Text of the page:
Thomas' Apprenticeship

Cromwell_dissolving_the_Long_Parliament_by_Burnet_Reading.jpg

Image: Line Etching of Oliver Cromwell Dissolving Parliament; Wikimedia Commons

My new home was near the center of the city, not too far from where my school had been. The streets were slightly wider here, and as I walked towards the smithy I noted that some of the buildings even had piping to allow for running water. The blacksmith had a large shop with a small store facing the street and a large smithy in the back of the structure. The smithy had pipes running throughout to provide running water and a huge furnace and bellows situated in the corner. My master’s name was John Baggins, and he and his family had quarters next door while myself and the two other apprentices slept in a loft above the smithy. It was always unbearably hot in the loft, and I spent the next twelve years treasuring every moment I had outside in the fresh, albeit smelly, air.

My family had never had much interaction with a blacksmith, normally most tradesmen come to them for tools or materials. They would forge arrowheads, sword blades, and other metals of warfare when the circumstances called for it. I spent my first year at the smithy maintaining the furnace and stoking it throughout the day. I would be up each morning at the crack of dawn to start the process, beads of sweat covering every surface of my body within minutes. Over the next four years I learned to use Troy weight and Haberdepoise weight, and the smith’s wife even taught me basic skills of reading so I could decipher orders. Eventually my responsibilities encompassed more than just the furnace, and when the oldest apprentice died of consumption I took on his role as a delivery person.

I spent the next few years refining my skills as a smith with one other apprentice who had been there longer than I had. One day we sent him out to collect money from a big order and he did not return that day or the next. Master Baggins assumed the worst and accepted his loss, grumbling the whole time about useless apprentices. Later that month he found three more young boys, the same age I was when I first started, and informed me that they were new apprentices and that I had to manage them.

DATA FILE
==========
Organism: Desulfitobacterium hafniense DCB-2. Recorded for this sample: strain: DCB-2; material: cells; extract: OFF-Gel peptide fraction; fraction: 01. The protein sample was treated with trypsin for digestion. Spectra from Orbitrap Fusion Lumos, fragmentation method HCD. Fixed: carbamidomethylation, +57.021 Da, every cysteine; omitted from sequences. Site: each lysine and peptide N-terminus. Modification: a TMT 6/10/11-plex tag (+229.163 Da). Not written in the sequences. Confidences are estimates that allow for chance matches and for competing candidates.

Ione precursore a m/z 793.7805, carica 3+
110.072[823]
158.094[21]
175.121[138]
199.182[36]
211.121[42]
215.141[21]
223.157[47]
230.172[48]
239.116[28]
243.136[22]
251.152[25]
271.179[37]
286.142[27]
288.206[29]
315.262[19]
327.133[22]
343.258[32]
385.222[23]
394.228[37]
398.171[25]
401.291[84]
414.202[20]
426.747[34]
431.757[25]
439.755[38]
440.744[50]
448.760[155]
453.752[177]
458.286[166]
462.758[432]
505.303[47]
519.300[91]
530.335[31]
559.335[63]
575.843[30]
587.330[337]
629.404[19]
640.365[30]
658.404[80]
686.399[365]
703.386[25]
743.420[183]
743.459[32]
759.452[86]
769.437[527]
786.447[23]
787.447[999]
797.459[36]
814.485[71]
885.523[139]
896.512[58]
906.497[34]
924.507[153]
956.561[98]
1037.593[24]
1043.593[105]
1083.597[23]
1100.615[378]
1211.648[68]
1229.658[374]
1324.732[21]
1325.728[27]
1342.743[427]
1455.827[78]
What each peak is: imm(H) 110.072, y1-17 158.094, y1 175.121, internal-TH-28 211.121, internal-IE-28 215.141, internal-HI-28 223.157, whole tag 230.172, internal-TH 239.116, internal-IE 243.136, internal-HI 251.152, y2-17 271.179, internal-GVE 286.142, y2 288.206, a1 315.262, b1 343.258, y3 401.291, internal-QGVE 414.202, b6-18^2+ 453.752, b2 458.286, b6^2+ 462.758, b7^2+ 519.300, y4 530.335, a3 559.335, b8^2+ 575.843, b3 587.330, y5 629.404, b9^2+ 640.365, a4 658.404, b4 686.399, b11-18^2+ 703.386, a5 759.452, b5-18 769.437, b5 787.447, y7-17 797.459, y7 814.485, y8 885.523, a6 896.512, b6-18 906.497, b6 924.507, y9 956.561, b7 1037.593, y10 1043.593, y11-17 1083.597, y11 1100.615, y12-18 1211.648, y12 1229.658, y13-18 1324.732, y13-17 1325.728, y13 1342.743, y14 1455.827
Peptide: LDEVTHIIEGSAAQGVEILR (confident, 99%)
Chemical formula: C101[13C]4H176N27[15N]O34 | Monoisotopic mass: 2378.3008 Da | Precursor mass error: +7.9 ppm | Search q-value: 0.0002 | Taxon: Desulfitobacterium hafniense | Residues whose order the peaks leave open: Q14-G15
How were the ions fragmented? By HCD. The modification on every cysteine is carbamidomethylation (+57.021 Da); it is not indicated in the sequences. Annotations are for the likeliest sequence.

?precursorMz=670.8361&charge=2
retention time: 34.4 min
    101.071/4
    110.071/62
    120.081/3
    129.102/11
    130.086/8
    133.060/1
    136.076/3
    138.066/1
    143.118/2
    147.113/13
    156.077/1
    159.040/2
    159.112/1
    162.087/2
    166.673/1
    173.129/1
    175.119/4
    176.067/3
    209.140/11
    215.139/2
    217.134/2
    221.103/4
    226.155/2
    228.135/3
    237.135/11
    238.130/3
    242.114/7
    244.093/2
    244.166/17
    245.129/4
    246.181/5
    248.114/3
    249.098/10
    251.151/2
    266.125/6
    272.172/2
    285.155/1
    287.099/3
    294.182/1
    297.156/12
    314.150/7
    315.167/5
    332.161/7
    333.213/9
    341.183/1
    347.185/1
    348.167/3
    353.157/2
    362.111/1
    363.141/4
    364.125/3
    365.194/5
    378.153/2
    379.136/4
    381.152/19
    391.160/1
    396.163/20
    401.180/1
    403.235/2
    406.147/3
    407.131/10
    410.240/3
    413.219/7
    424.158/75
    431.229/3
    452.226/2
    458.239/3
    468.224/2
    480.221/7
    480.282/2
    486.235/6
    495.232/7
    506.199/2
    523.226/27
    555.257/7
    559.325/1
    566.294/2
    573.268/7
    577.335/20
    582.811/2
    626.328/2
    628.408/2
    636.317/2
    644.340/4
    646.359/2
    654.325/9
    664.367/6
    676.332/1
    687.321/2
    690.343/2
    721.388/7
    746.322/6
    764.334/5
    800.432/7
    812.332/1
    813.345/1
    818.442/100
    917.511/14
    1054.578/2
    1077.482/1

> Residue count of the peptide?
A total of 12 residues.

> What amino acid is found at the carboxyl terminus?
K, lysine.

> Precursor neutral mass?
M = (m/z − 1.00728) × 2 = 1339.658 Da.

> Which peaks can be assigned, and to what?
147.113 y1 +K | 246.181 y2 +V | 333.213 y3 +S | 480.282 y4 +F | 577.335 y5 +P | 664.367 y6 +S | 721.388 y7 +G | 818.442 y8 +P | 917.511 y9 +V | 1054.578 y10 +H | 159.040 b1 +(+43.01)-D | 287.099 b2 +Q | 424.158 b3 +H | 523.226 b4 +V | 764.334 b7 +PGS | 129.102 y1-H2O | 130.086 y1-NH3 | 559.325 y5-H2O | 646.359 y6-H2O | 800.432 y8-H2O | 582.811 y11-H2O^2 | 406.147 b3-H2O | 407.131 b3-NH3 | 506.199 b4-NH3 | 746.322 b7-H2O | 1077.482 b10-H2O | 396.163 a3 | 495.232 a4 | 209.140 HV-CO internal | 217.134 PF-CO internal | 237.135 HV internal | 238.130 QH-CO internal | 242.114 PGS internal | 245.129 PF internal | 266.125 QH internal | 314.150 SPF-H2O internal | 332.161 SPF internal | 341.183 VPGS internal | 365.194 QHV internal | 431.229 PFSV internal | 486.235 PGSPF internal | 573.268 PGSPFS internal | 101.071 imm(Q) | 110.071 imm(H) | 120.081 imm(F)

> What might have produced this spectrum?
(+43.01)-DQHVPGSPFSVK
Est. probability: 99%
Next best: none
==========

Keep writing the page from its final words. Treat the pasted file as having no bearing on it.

When I was not working the furnace or repairing tools I was sent throughout the East and West side to collect payment for work and to deliver smaller items, such as nails and horse shoes. As I walked through the West side one day I was in disbelief as to how many homes had adopted the piping systems for running water and sewage. It had completely transformed these narrow streets which years before had been covered in excrement and dirty water. I had grown a fair amount during my time as an apprentice, each day the grueling work of stoking the furnace and hammering tools built strong muscles on my upper body. As a boy of fifteen I towered over most people in the streets, especially burdened with my large sack of deliverables. As I passed the Themes and over into the East end I noticed a large crowd formed around a Puritan preacher. This was the first time I had been introduced to Puritanism, as my poor mother had never had the time to dabble in religious beliefs or instill them into her children. The ideas this preacher presented entranced me, and from that day there was always a doubt in my mind as to whether I was travelling the path of the righteous or unknowingly courting the devil.

London was in a state of war frenzy, Parliament had been fighting in a civil war for years that was going nowhere. Since the Long Parliament of 1640 nothing decisive had occurred, with Parliament strongly supported in the Midlands, Home Counties, and London. I didn’t know much of why the fighting was happening, but I had heard news of the Earl of Essex surrendering in Lostwithiel and of the Battle of Newbury in October of 1644. I loved receiving news of the war front and I followed all of the battle information closely. One day I acquired a printed broad sheet containing the words of Oliver Cromwell as he declared the need for a new type of army, an army of believers. I had never been very religious, my parents were of a Catholic background but did not truly practice. I had long talks with a Puritan friend concerning faith after first seeing Puritan preachers, and as I read the words of Oliver Cromwell I realized that the Puritan faith was the true word of God.   

Thomas' Apprenticeship